YBP 1194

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YBP 1194
Observation data
Epoch J2000.0      Equinox J2000.0
Constellation Cancer
Right ascension 08h 51m 00.807s
Declination +11° 48′ 52.76″
Apparent magnitude (V) 14.61
Characteristics
Spectral type G5V
B−V color index 0.626
Astrometry
Radial velocity (Rv) +36.5 ± 0.9 km/s
Details
Mass 1.01 ± 0.02 M
Surface gravity (log g) 4.44 ± 0.035 [1] cgs
Temperature 5780 ± 27 [1] K
Metallicity 0.023 ± 0.015 [1]
Age 4.2 ±1.6[1] Gyr
Other designations
NGC 2682 YBP 1194, ES 4063, ES IV-63, FBC 2867, MMJ 5357, SAND 770, 2MASS J08510080+1148527
Database references
SIMBAD data

YBP 1194 is a G-type main-sequence star, class G5V, in the open cluster M67 in the constellation Cancer.[2][3] It is the best solar twin found to date, having the near temperature and mass as our sun. YBP 1194 has a higher metallicity than the Sun. YBP 1194 is .5 billion years younger than the Sun at an age of 4.2 billion years old, but due to the distance, the error bar is high at ±1.6 billion years. On December 19, 2013, it was announced to have an extrasolar planet with a period of 6.9 days, and a high eccentricity of 0.24 with a mass of 0.34 MJ.[3]YBP 1194 is about 2,772 light-years (850 parsecs) from the Sun.[4][5] YBP 1194 is packed in a small cluster, M67-NGC 2682, with a radius 10 ly, with over 500 other stars.[6] For comparison the Sun has 17 stars at a distance of 10 ly and about 134 stars at a distance of 20 ly.[7][8]

Exoplanets[edit]

Exoplanet YBP 1194 b was discovered in January 2014 by researchers at the European Southern Observatory (ESO) when three new planets were discovered in the M67 cluster, one of them orbiting YPB 1194, showing that open star clusters are more likely to have planets orbiting them than originally thought. The exoplanet is prominently about 100 times the mass of Earth. Exoplanet YBP 1194 b when compared to the Sun-Earth, orbits the star about 87 million miles closer than planet Mercury. The orbital eccentricity of YPB 1194 b is 0.24, close to Pluto's eccentricity of 0.24905.[3][9] The composition of these planets is currently, unknown.[3][10]

The YBP 1194 planetary system
Companion
(in order from star)
Mass Semimajor axis
(AU)
Orbital period
(days)
Eccentricity Inclination Radius
b 0.34 MJ 0.0716 6.9 0.24

Sun comparison[edit]

This chart compares the sun to YBP 1194.

Identifier J2000 Coordinates Distance
(ly)
Stellar
Class
Temperature
(K)
Metallicity
(dex)
Age
(Gyr)
Notes
Right ascension Declination
Sun 0.00 G2V 5,778 +0.00 4.6 [11]
YBP 1194 [12] 08h 51m 00.8s +11° 48′ 53″ ~2,772 G5V 5,780 +0.023 4.2 [13]

To date no solar twin with an exact match as that of the Sun has been found, however, there are some stars that come very close to being identical to that of the Sun, and are such considered solar twins by the majority of the public. An exact solar twin would be a G2V star with a 5,778K temperature, be 4.6 billion years old, with the correct metallicity and a 0.1% solar luminosity variation.[14] Stars with an age of 4.6 billion years are at the most stable state. Proper metallicity and size are also very important to low luminosity variation.[15][16][17]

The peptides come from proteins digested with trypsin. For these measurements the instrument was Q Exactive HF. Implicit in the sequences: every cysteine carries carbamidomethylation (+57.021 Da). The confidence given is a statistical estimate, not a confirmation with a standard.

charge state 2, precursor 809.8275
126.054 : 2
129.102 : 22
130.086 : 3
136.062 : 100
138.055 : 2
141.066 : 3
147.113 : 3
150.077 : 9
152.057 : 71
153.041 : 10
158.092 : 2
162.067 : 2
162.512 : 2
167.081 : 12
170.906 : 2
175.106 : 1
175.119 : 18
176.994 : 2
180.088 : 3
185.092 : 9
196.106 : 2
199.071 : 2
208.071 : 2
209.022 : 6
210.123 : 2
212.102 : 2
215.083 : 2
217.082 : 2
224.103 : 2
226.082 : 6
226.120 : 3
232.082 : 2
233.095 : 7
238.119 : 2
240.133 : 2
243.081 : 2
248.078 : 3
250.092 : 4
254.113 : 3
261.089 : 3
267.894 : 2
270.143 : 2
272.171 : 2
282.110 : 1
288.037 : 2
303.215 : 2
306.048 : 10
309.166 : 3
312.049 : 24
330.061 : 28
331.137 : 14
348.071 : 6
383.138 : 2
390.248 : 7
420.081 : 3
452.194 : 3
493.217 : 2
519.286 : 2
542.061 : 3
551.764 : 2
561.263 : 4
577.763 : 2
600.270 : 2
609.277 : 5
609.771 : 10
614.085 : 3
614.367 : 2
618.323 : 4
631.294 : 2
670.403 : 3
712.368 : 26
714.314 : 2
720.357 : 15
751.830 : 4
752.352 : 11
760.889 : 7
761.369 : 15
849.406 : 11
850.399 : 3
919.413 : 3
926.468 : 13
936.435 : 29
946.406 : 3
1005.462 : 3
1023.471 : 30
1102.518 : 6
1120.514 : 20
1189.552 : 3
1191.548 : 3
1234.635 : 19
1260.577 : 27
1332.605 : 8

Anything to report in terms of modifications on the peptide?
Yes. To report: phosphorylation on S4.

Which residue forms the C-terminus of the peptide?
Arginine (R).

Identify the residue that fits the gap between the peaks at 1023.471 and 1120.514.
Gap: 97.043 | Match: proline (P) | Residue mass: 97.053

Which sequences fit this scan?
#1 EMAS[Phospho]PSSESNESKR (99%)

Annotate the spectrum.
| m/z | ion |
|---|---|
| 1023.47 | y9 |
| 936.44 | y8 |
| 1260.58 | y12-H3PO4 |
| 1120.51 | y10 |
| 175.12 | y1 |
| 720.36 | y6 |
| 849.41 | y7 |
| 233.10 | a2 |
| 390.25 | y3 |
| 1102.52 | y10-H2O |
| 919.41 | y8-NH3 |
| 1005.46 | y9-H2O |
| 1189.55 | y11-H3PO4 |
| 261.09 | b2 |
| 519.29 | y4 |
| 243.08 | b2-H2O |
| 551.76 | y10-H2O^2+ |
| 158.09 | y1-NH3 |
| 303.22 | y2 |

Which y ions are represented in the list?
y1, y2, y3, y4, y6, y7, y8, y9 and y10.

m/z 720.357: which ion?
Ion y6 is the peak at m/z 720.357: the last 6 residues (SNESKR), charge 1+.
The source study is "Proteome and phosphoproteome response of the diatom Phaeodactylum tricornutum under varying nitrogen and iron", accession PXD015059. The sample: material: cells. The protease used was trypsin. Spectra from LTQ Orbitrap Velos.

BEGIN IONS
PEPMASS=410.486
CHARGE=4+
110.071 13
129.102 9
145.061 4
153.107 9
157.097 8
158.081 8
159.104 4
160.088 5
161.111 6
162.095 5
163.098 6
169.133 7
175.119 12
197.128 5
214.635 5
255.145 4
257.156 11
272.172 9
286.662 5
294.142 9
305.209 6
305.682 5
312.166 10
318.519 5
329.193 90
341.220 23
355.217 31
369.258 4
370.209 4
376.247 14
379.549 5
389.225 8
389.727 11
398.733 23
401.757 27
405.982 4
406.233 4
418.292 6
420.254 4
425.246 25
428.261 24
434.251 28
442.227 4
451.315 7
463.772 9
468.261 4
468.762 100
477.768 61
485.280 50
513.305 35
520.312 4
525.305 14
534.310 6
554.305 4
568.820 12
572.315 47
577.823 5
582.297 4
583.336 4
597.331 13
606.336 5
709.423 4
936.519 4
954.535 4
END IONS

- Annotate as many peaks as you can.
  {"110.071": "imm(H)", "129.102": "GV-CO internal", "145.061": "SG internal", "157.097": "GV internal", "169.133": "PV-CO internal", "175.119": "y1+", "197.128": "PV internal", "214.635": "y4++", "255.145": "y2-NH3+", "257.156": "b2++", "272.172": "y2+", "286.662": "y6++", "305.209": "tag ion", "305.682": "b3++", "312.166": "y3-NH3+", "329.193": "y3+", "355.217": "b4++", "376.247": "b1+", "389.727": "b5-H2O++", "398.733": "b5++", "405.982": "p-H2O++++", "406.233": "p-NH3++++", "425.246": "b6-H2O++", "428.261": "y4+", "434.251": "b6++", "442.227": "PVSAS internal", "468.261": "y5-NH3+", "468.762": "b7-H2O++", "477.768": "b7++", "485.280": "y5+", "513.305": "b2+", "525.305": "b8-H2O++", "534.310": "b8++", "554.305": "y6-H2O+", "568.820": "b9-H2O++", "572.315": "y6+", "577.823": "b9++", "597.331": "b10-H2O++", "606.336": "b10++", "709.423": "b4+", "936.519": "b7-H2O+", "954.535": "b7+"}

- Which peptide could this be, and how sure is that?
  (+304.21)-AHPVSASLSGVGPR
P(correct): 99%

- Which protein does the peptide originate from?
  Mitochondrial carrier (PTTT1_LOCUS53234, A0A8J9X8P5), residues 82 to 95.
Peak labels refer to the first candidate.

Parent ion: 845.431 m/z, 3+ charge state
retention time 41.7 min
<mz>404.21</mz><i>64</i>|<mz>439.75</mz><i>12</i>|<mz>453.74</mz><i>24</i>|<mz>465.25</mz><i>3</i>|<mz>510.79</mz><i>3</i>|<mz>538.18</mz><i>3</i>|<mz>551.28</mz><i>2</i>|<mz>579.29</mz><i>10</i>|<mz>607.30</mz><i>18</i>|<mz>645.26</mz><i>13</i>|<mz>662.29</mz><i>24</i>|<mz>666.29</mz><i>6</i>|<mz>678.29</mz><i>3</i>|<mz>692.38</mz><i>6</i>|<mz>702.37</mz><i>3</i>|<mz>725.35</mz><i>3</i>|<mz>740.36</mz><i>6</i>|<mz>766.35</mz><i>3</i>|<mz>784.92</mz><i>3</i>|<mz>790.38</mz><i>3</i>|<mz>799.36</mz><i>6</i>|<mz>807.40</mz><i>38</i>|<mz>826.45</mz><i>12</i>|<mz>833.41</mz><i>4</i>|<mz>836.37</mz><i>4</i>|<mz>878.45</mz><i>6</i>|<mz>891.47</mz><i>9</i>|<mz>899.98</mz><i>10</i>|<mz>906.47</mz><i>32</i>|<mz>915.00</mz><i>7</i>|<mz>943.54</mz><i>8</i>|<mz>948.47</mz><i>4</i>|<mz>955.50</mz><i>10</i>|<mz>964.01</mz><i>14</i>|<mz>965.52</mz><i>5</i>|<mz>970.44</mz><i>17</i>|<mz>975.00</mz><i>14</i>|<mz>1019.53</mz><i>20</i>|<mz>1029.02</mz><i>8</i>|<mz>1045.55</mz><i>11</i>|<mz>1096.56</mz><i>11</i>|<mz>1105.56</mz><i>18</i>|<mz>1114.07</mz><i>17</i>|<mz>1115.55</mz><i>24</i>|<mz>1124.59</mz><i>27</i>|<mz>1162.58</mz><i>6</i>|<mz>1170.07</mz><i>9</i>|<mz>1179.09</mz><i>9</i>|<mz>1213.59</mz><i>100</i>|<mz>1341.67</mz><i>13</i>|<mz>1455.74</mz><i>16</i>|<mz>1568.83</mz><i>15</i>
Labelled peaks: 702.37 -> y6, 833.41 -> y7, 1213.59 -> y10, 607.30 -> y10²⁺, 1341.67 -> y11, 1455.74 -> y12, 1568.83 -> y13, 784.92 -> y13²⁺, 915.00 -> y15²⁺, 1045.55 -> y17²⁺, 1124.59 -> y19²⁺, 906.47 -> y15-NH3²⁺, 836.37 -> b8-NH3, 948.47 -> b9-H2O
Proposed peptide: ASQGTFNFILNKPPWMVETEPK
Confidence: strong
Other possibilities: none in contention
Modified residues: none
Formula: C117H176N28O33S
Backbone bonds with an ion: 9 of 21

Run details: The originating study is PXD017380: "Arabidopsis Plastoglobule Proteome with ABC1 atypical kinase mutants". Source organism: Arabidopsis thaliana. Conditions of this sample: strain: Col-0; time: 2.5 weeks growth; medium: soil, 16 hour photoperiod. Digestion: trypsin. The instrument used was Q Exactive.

Morgan-Keenan spectral classification of stars. Most common star type in the universe are M-dwarfs, 76%. The sun is a 4.6 billion year-old G-class (G2V) star and is more massive than 95% of all stars. Only 7.6% are G-class stars

References[edit]

  1. ^ a b c d "Confirmed Exoplanet Overview". exoplanetarchive. Retrieved 4 March 2016. 
  2. ^ "Cl* NGC 2682 YBP 1194". SIMBAD. Centre de Données astronomiques de Strasbourg. Retrieved 4 March 2014. 
  3. ^ a b c d David Dickinson (January 15, 2014). "New exoplanet discoveries in open star cluster". Postmedia News. Retrieved March 4, 2014. 
  4. ^ Brucalassi, A.; Pasquini, L.; Saglia, R.; et al. (2014). "Three planetary companions around M 67 stars". Astronomy & Astrophysics. 561: L9. arXiv:1401.4905Freely accessible. Bibcode:2014A&A...561L...9B. doi:10.1051/0004-6361/201322584. 
  5. ^ Department of Physics and Astronomy, Division of AstronomyUppsala University, M67-1194, an unusually Sun-like solar twin in M67, by A. Önehag1, A. Korn1, B. Gustafsson1, E. Stempels1 and D. A. VandenBerg2, April 2011
  6. ^ M67 Cluster
  7. ^ Sol Station Company, Stars Stars within 10 light-years
  8. ^ Sol Station Company, Stars Stars within 20 light-years
  9. ^ "Rare Planet Discovered Orbiting Twin of Earth's Sun in Star Cluster". January 15, 2014. Retrieved March 4, 2014. 
  10. ^ exoplanets.org, M 67 YBP 1194 b
  11. ^ Williams, D.R. (2004). "Sun Fact Sheet". NASA. Retrieved 2009-06-23. 
  12. ^ Cl* NGC 2682 YBP 1194 at SIMBAD - Ids - Bibliography - Image.
  13. ^ A. Önehag; A. Korn; B. Gustafsson; E. Stempels; D. A. VandenBerg (2011). "M67-1194, an unusually Sun-like solar twin in M67". Astronomy and Astrophysics. 528: A85. arXiv:1009.4579Freely accessible. Bibcode:2011A&A...528A..85O. doi:10.1051/0004-6361/201015138. 
  14. ^ NASA, Science News, Solar Variability and Terrestrial Climate, Jan. 8, 2013
  15. ^ University of Nebraska-Lincoln astronomy education group, Stellar Luminosity Calculator
  16. ^ National Center for Atmospheric Research, The Effects of Solar Variability on Earth's Climate, 2012 Report
  17. ^ Most of Earth’s twins aren’t identical, or even close!, by Ethan on June 5, 2013